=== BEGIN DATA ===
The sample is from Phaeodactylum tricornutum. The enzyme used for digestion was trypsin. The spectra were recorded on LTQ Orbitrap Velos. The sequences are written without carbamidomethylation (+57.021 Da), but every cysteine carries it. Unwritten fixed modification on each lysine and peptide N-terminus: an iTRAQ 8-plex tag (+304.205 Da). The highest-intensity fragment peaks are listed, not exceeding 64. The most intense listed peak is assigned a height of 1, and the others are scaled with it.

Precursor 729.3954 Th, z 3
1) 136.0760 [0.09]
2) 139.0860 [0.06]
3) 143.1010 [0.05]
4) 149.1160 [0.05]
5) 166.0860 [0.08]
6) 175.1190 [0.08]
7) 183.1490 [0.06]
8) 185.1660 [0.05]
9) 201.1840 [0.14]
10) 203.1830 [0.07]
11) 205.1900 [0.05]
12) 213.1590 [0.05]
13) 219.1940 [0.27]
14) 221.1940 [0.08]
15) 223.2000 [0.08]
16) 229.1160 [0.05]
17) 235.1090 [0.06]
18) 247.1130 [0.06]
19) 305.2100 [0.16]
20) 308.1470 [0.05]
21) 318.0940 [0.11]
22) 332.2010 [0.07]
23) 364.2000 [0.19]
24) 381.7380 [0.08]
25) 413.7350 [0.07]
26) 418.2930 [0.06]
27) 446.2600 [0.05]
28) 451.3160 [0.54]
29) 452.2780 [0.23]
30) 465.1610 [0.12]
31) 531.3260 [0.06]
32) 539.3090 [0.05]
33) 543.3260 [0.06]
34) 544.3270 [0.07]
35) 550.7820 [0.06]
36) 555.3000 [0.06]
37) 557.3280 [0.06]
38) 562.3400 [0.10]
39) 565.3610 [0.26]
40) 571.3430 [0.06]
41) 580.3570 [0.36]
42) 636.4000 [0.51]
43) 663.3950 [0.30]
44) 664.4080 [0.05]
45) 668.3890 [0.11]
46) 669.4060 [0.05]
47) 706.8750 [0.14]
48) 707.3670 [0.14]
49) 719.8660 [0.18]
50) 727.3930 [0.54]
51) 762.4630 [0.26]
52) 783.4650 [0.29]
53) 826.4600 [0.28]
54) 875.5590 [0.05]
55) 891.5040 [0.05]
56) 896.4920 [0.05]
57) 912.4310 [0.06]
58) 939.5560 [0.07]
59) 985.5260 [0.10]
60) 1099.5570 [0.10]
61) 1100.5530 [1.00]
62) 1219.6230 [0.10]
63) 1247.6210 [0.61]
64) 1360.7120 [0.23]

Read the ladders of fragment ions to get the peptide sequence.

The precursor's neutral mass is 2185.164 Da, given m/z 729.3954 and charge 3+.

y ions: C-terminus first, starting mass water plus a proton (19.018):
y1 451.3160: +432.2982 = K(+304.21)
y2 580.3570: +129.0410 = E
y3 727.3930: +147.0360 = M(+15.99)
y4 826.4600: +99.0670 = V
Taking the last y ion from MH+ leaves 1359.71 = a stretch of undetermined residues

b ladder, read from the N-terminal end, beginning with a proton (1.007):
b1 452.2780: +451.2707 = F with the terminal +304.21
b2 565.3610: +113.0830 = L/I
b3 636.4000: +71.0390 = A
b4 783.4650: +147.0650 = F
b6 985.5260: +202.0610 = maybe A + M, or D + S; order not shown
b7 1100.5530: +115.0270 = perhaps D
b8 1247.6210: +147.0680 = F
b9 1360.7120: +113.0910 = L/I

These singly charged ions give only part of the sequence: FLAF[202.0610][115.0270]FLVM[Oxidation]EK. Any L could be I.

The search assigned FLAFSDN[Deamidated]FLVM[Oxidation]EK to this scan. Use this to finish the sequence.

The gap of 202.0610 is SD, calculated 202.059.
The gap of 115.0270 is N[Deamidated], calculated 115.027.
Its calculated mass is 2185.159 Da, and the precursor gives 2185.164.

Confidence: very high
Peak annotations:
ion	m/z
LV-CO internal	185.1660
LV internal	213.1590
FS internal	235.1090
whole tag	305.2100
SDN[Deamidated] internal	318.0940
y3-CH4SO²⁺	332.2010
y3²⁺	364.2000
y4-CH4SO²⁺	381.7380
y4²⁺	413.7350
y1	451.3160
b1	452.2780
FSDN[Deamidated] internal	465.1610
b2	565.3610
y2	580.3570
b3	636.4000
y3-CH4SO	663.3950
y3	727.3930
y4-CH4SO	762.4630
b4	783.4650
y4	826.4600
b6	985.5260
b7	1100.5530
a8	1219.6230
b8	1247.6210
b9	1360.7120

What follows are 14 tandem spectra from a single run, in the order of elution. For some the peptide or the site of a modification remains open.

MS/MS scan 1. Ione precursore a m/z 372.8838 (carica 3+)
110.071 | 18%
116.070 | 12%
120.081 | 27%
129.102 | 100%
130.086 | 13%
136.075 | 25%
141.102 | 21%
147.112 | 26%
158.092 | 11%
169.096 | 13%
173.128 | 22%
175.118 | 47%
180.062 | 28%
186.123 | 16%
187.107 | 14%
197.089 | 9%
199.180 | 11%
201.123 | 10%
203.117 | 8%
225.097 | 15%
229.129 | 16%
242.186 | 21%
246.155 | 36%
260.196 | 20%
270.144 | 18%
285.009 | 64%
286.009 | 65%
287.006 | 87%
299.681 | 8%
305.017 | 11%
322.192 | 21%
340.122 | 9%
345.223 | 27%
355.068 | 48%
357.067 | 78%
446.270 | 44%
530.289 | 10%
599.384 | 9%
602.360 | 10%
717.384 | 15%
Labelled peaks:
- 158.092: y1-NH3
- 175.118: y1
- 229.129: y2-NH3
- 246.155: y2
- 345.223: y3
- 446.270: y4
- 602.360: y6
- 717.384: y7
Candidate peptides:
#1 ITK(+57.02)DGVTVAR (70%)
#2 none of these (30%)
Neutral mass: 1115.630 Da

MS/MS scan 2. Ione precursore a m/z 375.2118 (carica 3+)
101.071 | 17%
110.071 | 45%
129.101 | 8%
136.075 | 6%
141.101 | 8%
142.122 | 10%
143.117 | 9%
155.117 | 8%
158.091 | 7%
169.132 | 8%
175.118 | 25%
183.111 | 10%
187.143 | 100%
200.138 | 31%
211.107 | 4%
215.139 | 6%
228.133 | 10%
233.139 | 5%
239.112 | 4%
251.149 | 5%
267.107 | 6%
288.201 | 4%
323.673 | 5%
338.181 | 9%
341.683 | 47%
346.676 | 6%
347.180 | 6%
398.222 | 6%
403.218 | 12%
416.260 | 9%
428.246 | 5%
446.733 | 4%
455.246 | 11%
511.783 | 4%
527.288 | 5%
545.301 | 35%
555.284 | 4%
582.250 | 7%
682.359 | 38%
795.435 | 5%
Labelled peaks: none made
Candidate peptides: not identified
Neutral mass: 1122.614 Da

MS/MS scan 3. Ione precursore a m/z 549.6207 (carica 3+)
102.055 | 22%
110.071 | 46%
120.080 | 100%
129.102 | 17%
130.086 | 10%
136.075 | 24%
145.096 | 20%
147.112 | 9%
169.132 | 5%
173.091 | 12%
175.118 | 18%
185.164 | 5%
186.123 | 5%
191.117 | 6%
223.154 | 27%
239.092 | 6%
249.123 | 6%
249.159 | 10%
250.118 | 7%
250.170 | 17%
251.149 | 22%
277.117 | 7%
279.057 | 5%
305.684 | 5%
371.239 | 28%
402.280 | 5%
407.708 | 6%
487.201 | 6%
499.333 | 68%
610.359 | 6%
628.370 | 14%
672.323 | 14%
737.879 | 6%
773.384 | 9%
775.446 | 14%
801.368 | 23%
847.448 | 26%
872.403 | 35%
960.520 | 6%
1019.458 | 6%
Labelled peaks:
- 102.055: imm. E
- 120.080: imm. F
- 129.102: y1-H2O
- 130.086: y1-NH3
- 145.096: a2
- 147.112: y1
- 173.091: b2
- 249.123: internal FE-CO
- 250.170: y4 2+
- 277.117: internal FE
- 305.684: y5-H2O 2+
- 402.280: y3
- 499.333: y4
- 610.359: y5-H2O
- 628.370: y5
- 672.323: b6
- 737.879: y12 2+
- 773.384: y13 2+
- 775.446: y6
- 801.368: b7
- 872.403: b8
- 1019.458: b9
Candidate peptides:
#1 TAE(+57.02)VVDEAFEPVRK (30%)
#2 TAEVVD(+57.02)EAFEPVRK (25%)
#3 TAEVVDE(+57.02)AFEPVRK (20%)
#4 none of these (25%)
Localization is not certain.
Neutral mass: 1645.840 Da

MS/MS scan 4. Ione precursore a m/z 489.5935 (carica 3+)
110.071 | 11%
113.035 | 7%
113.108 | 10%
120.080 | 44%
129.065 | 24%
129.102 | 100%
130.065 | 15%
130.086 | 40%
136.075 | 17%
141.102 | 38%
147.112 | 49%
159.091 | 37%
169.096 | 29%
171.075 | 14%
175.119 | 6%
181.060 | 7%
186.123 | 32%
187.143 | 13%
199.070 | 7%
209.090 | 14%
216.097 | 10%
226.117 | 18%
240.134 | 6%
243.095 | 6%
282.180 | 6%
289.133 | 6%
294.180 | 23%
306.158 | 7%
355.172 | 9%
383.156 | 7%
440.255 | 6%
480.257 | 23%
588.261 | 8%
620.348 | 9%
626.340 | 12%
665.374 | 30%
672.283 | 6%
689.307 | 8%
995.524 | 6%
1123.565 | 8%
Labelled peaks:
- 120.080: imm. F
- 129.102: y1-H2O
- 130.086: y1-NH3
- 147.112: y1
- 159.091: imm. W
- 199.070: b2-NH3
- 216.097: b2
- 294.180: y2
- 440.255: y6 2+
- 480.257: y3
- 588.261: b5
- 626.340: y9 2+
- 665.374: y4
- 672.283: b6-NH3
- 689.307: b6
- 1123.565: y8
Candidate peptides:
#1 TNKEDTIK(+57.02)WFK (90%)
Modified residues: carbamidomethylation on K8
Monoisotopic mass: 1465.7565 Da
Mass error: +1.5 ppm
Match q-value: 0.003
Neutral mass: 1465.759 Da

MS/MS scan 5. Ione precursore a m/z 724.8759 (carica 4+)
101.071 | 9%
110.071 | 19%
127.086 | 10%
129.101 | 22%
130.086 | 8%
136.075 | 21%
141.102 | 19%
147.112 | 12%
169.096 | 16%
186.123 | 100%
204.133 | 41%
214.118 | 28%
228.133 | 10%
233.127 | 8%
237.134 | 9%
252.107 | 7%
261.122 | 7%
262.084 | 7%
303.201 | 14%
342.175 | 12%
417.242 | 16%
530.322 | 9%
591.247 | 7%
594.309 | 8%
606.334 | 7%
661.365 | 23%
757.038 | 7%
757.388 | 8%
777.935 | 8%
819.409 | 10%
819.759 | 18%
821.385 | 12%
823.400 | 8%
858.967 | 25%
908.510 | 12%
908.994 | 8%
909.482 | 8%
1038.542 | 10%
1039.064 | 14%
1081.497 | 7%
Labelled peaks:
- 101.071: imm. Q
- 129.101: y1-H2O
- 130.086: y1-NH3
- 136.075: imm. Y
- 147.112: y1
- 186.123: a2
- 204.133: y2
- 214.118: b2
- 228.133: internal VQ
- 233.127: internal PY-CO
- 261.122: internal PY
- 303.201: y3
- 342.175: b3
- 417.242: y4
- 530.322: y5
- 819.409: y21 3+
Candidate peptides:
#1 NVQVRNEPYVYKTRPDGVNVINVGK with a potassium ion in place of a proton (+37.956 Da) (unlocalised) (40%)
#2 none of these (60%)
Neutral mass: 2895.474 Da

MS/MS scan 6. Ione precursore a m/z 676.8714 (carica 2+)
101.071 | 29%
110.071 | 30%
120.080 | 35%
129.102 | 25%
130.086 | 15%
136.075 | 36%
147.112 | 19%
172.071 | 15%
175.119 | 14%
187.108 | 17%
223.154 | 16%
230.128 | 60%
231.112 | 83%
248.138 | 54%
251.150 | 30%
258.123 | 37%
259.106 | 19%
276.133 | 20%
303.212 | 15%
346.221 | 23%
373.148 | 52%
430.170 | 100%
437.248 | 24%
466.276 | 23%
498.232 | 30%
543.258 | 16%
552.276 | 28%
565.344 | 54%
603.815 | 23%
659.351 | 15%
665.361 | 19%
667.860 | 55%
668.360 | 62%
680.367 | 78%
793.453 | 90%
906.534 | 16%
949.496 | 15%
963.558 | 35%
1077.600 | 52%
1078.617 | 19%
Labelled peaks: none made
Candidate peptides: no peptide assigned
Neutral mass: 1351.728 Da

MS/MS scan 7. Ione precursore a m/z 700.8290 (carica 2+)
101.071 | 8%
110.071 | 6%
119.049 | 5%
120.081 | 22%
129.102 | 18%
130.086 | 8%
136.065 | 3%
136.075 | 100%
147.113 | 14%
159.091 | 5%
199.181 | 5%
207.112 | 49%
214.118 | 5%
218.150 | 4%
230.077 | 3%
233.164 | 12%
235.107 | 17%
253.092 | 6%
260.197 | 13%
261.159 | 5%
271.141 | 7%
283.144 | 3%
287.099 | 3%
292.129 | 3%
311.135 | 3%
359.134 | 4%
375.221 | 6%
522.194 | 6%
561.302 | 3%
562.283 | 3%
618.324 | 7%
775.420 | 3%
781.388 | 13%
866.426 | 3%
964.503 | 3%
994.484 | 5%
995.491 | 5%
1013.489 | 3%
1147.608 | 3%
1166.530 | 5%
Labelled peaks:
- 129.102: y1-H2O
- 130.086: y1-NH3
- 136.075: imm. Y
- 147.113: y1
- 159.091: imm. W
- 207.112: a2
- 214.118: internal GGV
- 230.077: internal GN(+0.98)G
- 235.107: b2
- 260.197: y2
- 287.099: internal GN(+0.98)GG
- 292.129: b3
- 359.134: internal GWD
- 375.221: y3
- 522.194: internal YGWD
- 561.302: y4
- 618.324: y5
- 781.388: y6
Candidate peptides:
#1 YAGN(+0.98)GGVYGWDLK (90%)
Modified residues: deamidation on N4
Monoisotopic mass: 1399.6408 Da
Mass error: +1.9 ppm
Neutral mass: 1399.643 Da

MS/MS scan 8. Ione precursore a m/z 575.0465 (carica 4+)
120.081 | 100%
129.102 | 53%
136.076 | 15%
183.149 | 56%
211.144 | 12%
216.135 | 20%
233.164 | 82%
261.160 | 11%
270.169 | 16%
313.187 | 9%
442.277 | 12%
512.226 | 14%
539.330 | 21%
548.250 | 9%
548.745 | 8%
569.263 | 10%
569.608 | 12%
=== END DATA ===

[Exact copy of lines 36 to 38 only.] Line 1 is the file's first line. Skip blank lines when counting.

34) 544.3270 [0.07]
35) 550.7820 [0.06]
36) 555.3000 [0.06]